It looks like the flaming torch Mark Galli tossed onto the evangelical brushpile with his anti-Trump editorial in Christianity Today last December hasn’t taken light.
Oh, a few localized blazes did break out, and internet traffic in its aftermath broke the CT website temporarily. But defections from Evangelical Trumpland were rare. An editor at the Christian Post resigned in a huff because his editorial overseers pushed back with a pro-Trump piece after the magazine had gone on record against Trump a couple of years previously. Galli said CT added 1,800 new subscribers after his editorial dropped.
Much of the praise for Galli’s piece came from voices on the religious spectrum already hoarse from virulent reproach of the president. Haters on the secular left played up the editorial with breathless hope that it portended dissolution of the Trump base, and special efforts were made by new players in the game. An Indiana worship leader penned a song entitled “A Hymn for the 81%” that is directed, not to the Almighty, but to the churchgoers who put Trump in office. The Lincoln Project, comprising a band of “Never Trumpers,” put out the attack ad “The MAGA Church” — a spoof on “megachurch,” get it? — that likens Trump to a “false prophet.”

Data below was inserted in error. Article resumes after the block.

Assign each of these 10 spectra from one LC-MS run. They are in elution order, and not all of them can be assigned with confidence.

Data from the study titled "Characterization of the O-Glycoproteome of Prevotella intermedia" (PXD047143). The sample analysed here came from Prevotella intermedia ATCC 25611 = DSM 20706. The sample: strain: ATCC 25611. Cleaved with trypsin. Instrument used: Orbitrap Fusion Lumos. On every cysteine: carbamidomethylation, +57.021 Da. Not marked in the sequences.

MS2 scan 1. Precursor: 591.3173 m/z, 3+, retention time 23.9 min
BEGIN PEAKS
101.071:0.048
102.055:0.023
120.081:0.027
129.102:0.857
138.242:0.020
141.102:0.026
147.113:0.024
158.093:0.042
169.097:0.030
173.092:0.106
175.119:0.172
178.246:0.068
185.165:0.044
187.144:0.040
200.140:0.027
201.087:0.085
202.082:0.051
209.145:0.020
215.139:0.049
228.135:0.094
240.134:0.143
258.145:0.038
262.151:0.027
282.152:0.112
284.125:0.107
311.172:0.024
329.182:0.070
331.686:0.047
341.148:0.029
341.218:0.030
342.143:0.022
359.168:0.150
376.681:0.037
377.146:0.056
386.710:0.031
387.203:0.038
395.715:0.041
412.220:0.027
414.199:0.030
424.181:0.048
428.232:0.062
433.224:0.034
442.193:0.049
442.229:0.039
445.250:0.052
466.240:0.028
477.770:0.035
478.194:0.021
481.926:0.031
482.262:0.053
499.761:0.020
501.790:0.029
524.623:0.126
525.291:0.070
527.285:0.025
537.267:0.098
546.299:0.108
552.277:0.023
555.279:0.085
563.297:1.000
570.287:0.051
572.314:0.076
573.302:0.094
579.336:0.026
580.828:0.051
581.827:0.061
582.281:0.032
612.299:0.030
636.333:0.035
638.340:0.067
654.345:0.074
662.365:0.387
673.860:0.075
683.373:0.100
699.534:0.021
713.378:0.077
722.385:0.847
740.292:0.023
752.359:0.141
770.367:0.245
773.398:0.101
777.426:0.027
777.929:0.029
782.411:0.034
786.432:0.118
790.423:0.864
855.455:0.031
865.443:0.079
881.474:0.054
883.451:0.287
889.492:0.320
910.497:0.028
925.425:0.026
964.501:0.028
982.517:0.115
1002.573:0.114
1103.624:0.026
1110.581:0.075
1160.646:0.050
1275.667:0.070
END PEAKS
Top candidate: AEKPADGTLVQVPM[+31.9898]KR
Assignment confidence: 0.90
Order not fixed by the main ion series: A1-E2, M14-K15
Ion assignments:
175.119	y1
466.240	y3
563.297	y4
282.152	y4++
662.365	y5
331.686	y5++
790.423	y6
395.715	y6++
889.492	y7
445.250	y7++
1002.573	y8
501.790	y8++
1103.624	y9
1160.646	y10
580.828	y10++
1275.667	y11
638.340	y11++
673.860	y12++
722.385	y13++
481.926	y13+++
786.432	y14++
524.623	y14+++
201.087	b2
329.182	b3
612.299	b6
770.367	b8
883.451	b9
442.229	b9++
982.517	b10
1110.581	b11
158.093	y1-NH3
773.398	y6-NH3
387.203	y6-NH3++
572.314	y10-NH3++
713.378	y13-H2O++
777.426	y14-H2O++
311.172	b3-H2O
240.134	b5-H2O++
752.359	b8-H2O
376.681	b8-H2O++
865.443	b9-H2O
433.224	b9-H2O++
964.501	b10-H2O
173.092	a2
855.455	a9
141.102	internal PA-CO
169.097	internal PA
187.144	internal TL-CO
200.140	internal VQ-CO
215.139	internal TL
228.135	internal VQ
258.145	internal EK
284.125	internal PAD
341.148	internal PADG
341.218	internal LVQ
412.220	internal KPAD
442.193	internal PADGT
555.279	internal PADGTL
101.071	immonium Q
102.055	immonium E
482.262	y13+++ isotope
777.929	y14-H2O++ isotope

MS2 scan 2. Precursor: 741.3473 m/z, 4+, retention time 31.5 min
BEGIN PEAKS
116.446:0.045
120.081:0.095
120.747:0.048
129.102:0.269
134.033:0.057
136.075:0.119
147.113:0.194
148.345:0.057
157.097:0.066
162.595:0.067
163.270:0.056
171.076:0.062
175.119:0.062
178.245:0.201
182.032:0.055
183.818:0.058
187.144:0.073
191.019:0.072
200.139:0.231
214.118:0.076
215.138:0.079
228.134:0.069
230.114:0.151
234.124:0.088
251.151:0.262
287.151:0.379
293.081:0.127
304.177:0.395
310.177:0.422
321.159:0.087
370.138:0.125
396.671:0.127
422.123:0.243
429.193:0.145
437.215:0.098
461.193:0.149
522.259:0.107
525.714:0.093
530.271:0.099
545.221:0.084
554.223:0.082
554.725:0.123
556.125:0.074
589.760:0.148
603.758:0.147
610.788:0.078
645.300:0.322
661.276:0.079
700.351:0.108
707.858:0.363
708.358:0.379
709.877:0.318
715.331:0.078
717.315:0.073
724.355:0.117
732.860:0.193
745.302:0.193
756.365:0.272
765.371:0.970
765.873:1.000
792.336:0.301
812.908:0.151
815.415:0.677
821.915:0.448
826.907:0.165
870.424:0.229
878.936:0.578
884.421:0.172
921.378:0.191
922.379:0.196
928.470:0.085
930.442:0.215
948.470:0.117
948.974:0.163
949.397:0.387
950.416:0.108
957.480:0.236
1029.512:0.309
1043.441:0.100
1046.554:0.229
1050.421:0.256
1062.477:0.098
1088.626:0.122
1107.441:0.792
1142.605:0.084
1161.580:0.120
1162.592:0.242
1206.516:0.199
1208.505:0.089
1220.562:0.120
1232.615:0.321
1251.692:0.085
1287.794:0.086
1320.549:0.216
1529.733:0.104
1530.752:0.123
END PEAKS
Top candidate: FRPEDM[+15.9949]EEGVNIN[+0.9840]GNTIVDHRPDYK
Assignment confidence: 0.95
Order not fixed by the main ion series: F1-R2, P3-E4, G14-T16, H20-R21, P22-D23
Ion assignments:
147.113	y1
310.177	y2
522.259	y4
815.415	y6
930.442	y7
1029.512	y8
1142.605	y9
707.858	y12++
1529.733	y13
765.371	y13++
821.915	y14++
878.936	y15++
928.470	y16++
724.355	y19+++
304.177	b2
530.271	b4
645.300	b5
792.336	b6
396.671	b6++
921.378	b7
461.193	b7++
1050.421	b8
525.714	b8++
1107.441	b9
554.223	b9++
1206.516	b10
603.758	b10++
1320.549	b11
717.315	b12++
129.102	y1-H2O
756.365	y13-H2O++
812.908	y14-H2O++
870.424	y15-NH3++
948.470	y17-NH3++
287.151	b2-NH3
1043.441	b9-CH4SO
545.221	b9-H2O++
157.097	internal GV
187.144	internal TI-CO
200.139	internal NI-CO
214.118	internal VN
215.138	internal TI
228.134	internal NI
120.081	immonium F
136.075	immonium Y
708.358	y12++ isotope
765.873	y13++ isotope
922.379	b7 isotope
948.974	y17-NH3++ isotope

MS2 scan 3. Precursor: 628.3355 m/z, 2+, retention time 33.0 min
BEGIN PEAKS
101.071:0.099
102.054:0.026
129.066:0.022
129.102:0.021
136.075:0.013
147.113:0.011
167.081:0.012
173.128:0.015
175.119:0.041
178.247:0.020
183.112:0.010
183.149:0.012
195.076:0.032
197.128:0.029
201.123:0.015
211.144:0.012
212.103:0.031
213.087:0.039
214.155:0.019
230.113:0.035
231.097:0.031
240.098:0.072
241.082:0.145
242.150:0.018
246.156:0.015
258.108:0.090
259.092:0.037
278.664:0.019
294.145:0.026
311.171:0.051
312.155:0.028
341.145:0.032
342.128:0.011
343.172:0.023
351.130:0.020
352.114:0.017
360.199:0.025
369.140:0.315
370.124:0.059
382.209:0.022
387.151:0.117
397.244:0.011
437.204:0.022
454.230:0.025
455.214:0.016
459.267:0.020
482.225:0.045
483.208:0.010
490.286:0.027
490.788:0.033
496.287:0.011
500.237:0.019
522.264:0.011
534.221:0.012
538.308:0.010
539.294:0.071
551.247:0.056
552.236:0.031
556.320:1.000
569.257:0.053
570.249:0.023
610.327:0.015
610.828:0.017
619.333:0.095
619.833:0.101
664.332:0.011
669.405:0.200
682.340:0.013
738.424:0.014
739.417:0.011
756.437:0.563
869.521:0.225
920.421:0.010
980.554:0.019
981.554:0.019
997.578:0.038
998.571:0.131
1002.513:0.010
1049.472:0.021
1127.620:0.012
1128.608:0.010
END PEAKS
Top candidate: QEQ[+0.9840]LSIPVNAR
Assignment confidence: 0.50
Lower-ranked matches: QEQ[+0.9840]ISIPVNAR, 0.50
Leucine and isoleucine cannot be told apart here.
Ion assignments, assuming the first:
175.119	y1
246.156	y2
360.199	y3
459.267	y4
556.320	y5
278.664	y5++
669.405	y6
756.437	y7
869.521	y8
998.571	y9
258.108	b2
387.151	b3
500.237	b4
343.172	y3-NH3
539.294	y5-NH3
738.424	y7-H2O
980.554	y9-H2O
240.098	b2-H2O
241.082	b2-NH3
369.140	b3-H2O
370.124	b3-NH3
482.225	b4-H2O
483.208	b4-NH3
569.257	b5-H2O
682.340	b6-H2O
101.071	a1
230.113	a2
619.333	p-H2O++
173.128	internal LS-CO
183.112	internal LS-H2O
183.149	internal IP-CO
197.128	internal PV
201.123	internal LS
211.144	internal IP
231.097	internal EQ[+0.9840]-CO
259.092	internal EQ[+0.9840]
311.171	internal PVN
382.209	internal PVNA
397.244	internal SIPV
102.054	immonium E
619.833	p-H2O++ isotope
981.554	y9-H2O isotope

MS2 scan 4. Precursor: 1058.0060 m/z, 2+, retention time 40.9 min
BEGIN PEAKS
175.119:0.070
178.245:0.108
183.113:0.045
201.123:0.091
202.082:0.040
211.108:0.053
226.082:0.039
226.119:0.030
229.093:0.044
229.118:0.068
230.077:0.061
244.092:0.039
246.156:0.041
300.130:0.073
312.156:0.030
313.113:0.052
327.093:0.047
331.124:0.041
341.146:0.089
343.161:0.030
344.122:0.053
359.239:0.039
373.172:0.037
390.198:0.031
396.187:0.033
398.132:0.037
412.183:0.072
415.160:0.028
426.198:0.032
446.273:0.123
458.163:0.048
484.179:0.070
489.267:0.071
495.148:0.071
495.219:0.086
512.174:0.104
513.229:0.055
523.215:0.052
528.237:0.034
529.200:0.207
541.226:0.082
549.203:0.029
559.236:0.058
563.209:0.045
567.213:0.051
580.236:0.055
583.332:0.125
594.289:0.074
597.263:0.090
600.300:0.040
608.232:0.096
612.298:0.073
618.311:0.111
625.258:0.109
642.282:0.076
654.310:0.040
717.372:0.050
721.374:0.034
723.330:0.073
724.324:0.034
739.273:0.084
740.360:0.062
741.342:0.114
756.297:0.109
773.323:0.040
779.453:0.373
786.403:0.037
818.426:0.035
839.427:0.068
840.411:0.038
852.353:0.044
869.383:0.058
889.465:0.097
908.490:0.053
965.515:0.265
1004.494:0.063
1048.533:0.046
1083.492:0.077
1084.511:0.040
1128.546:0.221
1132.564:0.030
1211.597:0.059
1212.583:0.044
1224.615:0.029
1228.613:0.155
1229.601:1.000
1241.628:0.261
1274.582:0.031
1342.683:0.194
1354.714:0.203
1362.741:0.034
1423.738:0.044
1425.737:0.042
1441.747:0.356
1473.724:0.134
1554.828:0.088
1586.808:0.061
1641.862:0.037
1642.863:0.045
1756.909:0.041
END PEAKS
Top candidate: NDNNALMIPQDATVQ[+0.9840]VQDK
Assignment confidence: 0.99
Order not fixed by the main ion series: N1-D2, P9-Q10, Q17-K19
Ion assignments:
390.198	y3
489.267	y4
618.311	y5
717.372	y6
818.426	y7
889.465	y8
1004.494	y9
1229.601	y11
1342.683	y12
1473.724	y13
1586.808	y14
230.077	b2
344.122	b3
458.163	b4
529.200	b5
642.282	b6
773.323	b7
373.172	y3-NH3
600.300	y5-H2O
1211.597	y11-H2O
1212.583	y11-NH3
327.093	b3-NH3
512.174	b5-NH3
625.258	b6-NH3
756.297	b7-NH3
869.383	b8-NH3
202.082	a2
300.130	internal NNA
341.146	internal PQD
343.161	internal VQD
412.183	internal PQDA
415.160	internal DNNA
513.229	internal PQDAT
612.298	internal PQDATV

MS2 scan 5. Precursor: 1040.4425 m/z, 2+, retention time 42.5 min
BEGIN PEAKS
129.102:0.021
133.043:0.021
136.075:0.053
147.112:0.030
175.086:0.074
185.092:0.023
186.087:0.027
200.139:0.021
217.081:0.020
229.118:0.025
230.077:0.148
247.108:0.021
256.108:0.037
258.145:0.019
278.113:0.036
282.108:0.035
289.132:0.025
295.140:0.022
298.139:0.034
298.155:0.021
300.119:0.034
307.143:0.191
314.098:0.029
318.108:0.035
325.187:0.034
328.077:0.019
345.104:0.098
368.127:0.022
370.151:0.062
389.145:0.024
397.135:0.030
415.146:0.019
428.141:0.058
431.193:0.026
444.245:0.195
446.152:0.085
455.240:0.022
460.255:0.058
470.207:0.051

The secularists’ reaction to the Galli piece is not unlike what happens when a Catholic scandal erupts: all sorts of non-Catholics fasten onto it as just another opportunity to lambaste the Catholic Church. They want the church to fall, and this is another chance to push against its walls.
The secular Left has an identical end in mind for evangelicalism. As George Neumayr wrote here at The American Spectator, “Beware whenever [the chattering class] offers unsolicited advice to Christians or Republicans; the advice is intended to destroy, not preserve.”